As our nation bumps up hard against a national debt north of $31 trillion, let's start with the obvious: Our expenditures are greater than our revenue. And while this isn't the crisis that Republicans imagine when a Democrat is in the White House, common sense suggests that bringing expenditures and revenue into closer alignment would be a good thing.
The Republicans' default formula for this dilemma? Decrease expenditures and decrease taxes. But, as yet, this attractive campaign slogan hasn't solved the problem.
For one thing, expenditures are very difficult to cut. For the most part, the federal government funds programs that citizens want and need. More than 60% of federal dollars is committed to non-discretionary programs such as Social Security and Medicare. Add in infrastructure, education, health care, veterans' benefits, law enforcement and defense spending, and there's not that much fat in the budget.
And the counterintuitive notion that lowering taxes will result in higher revenue has never worked out either.
Democrats haven't been much more successful than Republicans at aligning expenditures and revenue. But some Democrats are addressing the question of where to get more money by asking another question: Where is the money?
Unsurprisingly, in our country a lot of the money belongs to the very wealthy. Accordingly, a number of states are considering changes in tax policy that employ some version of the "wealth tax" long championed by Massachusetts Democratic Sen. Elizabeth Warren.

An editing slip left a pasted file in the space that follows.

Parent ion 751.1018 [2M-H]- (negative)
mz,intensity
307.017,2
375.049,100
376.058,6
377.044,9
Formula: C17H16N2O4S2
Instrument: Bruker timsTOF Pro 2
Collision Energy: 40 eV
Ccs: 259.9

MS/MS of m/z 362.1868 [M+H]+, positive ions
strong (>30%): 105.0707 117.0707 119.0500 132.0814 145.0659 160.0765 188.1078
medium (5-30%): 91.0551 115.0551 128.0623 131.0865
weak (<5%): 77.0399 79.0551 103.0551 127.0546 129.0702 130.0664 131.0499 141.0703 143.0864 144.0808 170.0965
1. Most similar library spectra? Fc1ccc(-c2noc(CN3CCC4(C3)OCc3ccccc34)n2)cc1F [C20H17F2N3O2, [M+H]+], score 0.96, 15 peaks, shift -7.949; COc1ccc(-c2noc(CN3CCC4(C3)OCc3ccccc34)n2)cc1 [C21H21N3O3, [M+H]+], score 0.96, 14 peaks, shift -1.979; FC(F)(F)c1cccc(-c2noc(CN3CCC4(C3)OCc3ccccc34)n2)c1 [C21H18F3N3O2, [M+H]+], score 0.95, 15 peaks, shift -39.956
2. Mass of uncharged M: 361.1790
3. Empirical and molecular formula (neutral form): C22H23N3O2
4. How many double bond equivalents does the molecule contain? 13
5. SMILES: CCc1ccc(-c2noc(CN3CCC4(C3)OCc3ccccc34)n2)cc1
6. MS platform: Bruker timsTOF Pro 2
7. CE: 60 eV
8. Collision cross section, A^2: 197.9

According to The Associated Press, California, for example, is considering an annual tax of 1.5% on assets of more than $1 billion and 1% on assets above $50 million, a change that would affect 23,000 ultra-millionaires and 160 billionaires.
Other states are considering similar measures; for the most part, they stand little chance of enactment. But they raise an interesting question: Why are we so reluctant to tax the accumulated wealth of our richest citizens?
To ask the question is to invite insinuations of envy and petty resentment of the hard work, intelligence and good fortune of our most prosperous citizens. But to fail to ask the question is to associate the idea of ultra-wealth with more virtue than it deserves.
The very wealthy in America depend much less on personal virtue than on a stable, secure, ordered society based on the rule of law and blessed with abundant natural resources and sound infrastructure. They depend on most Americans, of all economic classes, to accept and support our society's stability.
And when our national stability is threatened by external forces -- Nazis, communists, al-Qaida -- the wealthy expect that all Americans -- and often especially the poor and middle class -- will fight and sacrifice to defend the stability that makes their wealth possible. And Americans have always done so.
The American Dream was never about ultra-prosperity, but wealth has become the American Fever Dream.
In America we have the opportunity to aspire to more, and many do. But many others willingly take on careers -- as nurses, teachers, policemen, firemen, health care workers -- that they know will never make them rich, but which contribute more to the well-being of our nation than do many of the ultra-rich.
Then there's this: We like to call ourselves a "Christian nation," even though the Founders would have gagged at this mischaracterization. But we're good at ignoring the parts of Christian doctrine that make us uncomfortable.
Consider Luke 12:48: "For unto whomsoever much is given, of him shall much be required."
And nowhere have the ultra-wealthy been given more than in America.
So, go ahead and tax the wealthy. And don't feel guilty about it. They'll be fine.
Tribune Content Agency